At my first meal at the Jesuits, I met Johannes, a german volunteer who is in town just for the weekend before heading off to the town where he will teach english of all things. We took the opportunity of both being foreigners who have had little exposure to Chennai to set off and explore the wider Chennai. We negotiated with a rickshaw to head off to the church of San Thomas, where legend holds that the remains of St. Thomas are to be found. The church itself replaced another church that was in the same location in the 1800's and maintains the same Gothic style that Christ the King, the church on campus also has. The architectural anamolies evoke images of an earlier india under colonial power, where the church itself was a representative from abroad. I have not yet had the chance to see if modern churches here depart from this foreign norm. Like Santigo de Compostella and St Peters at Rome, this church lays claim to the bones of one of Jesus' own disciples and is a place of pilgrammage. Outside the city one can find the mount of San Thomas, where the same apostle was supposedly killed.
Following our visit of San Thoma, we set off for an altogether different religious experience, going to the temple of Mylar. Here the pantheon of deities of hinduism are gathered together where hindu devotees can make offerings and encounter the divine. I have to admit a certain hesitancy at my first encounter with such a foreign religion. While I have read the many accounts of the great deities all representing the various forms of the one formless deity, and even a plaque at the entrance to the temple explains to travelers that these are not anthropomorphic idols, but mere representations, encountering the ritual of a religion as practiced by its devotees is very different than being exposed to its texts. I know very well the same claim could be made of my own catholic tradition, with its strange rituals, but this first inter-religious exposure set me in a greater state of bewilderment as I reminisced my own earlier exposure to the popular tribal religion of Burkina Faso where I was present to animal sacrifices at the sacred streams. My desire to better understand beyond the texts this great religion pushes me to learn more, even as my initial encounter with this foreign religion set me amiss.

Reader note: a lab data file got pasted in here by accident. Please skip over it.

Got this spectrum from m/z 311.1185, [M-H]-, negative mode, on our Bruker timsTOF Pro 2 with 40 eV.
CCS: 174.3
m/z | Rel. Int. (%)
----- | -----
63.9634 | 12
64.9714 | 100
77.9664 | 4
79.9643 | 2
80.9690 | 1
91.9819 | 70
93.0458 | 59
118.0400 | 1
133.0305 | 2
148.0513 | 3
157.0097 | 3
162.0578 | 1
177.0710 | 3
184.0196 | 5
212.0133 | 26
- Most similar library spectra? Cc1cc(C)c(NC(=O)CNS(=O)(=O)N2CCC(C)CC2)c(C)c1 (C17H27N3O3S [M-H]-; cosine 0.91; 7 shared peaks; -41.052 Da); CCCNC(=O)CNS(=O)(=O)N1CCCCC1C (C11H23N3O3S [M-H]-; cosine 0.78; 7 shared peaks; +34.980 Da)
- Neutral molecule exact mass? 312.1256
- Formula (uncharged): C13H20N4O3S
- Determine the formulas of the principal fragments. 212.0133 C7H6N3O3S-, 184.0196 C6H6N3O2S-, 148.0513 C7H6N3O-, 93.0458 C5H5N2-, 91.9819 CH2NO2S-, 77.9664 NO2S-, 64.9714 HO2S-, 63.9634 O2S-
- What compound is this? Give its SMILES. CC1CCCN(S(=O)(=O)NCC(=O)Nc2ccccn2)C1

Meanwhile, my own research has had its own ups and downs as I met with Fr. Amaladoss, who told me that Inculturation was shelfed by the vatican some 20 years ago. Fortunatley, encountering his written works, I was able to better understand the nuances behind what he says, and saw developments of the notion of contextual theology that I found both enlightening and exciting. I will not bore you with these theological reflections, but I will impose on you a prayer, which I found very comforting as I encountered turbulent intellectual waters:
Above all, trust in the slow work of God
We are quite naturally impatient in everything
to reach the end without delay.
We should like to skip the intermediate stages.
We are impatient of being on the way to something
unknown, something new.
And yet it is the law of all progress
that it is made by passing through
some stages of instability-
and that it may take a very long time
And so I think it is with you.
your ideas mature gradually-let them grow
let them shape themselves, without undue hast.
Don't try to force them on,
as though you could be today what time
(that is to say, grace and circumstances
acting on your own good will)
will make of you tomorrow
Only God could say what this new spirit
gradually forming within you will be.
Give Our Lord the benefit of believing
that his hand is leading you,
and accept the anxiety of feeling yourself
in suspense and incomplete
Pierre Tielhard de Chardin SJ
Well enough from me! I hope all is well with you at home. I welcome your responses and comments, though I cannot promise any quick responses to emails!
Michael Thomas Le Chevallier
Loyola College, Chennai, India.
Michael Le Chevallier
MDiv candidate 2011
University of Chicago